As we noted, the Lamb imagery wasn’t lost on John’s audience, and it wasn’t lost on Yeshua either. His family, like all others, traveled to Jerusalem every year to observe Passover. (Luke 2:41-42) So by adulthood Yeshua would have been very familiar with Jerusalem, the Temple and the festival proceedings.
The journey from Nazareth itself would be a formative experience for any young boy; walking a hundred miles or so with relatives, friends and neighbors. Imagine the exhilaration of seeing the gleaming walls of Jerusalem come into view after a week on the road. Imagine the crowds from all over the world mingling together to remember and celebrate their freedom from bondage, and their birth as a nation.
Imagine watching the Temple priests perform their duties with flair and pomp. To hear the choirs sing the Songs of Ascent and blow the shofars. At the center of all this activity would be the effort to find the perfect lamb, then taking it to the Temple to be sacrificed, and finally sharing in the Passover meal.
It’s one thing to imagine Yeshua as a boy or young man participating passively in the festivities. It’s another thing altogether to picture him fully grown, selecting the perfect lamb himself for the sacrifice. He may have done this as early as age sixteen, when it’s supposed that his father Joseph died. At age thirty-two, he would have been performing this role for half his life, but then, when he was thirty-three, all of sudden things were different.
The Scandalous Freckle
“At the height of our debate Yeshua came in, carrying the lamb he had just selected from the marketplace, and had taken to the Temple to be sacrificed. He had spent hours selecting it, just like you say his father used to do, but this one had a freckle on its ear. We all saw it. We had the money, why didn’t he choose a perfect one? But things were about to get much stranger than that.”
This scene from Our Father Abraham’s forthcoming book supposes that Yeshua took a different approach to Passover in his thirty-third year. As we know, he was prepared to go to the Cross the very next day, to become the slaughtered Lamb for all of humankind, receiving the punishment for our sin and banishing the Angel of Death once and for all. The millions of perfect lambs which had been sacrificed over the years since the Exodus were now officially obsolete.
Nevertheless, Yeshua and his disciples still needed a lamb. They needed it to serve its symbolic role in the Passover Seder, and they also needed an entree for dinner. But it no longer needed to be perfect. The perfect and ultimate sacrifice had already arrived.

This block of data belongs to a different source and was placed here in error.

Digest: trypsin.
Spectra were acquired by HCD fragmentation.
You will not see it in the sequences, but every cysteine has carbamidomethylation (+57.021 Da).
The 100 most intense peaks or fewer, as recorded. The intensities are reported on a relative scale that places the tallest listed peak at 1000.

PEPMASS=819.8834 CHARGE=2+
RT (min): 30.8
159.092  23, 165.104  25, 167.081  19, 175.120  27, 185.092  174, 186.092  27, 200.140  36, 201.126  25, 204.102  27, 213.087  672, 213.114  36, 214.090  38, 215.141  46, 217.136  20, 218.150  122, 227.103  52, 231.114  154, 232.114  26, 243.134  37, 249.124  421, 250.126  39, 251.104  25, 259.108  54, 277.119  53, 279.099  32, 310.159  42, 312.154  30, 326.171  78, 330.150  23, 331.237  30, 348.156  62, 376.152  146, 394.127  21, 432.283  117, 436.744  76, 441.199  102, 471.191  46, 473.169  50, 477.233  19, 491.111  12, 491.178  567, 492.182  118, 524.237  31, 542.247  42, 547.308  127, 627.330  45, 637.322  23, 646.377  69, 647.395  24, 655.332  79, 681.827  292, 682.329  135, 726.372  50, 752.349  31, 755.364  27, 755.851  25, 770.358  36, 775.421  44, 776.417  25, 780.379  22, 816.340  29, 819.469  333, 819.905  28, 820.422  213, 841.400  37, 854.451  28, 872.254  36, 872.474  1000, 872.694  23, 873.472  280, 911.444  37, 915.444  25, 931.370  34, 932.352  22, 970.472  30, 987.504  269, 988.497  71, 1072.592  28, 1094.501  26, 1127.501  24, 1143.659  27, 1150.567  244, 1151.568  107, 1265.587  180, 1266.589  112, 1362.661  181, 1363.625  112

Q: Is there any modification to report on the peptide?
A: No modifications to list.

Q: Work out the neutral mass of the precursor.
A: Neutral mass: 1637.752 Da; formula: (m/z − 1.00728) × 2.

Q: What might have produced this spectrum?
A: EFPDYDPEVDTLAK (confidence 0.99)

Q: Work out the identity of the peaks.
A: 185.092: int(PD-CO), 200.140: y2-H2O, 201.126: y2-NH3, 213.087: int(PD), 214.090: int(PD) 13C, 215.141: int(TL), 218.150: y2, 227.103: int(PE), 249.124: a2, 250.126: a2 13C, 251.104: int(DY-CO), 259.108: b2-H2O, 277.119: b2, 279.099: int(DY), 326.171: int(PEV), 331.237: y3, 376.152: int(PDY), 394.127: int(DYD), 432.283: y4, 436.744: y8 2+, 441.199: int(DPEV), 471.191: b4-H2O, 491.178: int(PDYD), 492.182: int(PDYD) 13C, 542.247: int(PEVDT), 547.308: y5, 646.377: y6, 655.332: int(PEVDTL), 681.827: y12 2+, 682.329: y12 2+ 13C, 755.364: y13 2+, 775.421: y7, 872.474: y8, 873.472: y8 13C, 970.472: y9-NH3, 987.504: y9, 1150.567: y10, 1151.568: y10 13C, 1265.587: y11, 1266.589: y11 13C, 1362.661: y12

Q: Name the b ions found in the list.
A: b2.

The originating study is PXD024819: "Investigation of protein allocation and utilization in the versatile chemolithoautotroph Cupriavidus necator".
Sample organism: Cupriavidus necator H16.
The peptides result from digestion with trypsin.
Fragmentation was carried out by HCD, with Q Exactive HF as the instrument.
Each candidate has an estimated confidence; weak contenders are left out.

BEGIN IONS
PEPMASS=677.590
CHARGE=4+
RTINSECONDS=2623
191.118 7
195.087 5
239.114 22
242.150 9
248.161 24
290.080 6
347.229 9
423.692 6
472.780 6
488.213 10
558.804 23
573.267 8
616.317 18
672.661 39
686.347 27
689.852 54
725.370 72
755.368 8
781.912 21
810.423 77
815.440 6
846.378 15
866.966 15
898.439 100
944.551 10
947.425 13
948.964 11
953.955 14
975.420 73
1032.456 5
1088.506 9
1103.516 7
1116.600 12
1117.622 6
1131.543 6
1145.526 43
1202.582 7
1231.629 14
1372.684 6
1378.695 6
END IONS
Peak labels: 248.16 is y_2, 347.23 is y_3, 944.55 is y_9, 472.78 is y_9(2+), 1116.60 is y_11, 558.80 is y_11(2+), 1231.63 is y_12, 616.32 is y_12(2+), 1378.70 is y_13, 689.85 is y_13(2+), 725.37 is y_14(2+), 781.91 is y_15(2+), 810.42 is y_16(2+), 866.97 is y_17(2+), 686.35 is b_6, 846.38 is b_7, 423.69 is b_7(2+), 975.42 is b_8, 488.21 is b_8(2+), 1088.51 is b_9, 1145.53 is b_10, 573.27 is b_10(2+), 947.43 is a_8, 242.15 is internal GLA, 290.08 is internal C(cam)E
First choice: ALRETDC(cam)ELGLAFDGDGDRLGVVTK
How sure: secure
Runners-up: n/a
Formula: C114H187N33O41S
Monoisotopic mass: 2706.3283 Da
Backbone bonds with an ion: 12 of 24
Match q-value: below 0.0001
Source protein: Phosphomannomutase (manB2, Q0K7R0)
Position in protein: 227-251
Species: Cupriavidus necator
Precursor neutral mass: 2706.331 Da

This reality was not a secret, to be uncovered by future generations. Yeshua made it painfully obvious to his own disciples right there at the Seder. The Passover wine that had always symbolized the blood of the slaughtered lamb was now to represent his own blood shed at Golgotha. And the yeast-less bread would now be broken to remind them of his sinless body, wrecked on the Cross. (And yet, like the lamb, no bones would be broken.)
The Point is in the Pointing
Passover may be the preeminent ritual of the Covenant of Moses, but it is far from the only one. Six other festivals, and countless symbols are prescribed in the Torah which bring depth and color and life to the promises of God, and his desired response for humanity.
There’s just one problem: they’re all meaningless. In and of themselves, that is, they count for nothing. It’s only because they point forward to Jesus that they have power. Faith in these symbols, for Old Testament believers, was “credited to them as righteousness” because they believed every symbol pointed ahead to the Coming One.
Today, you and I can look back at the Messiah that Noah, Abraham and Moses could only look forward to. It’s quite a competitive advantage. But we can still relate to their situation, because faith is now required from us to believe that this Messiah will come again.
In Part 3: The Lamb of Revelation, we’ll explore the symbology of that ultimate arrival of Yeshua, “looking as though he were slain.” Our hope is in one thing: that, although our Rescuer arrives on the scene as a defeated Lamb, he comes to rule the world as an invincible Lion.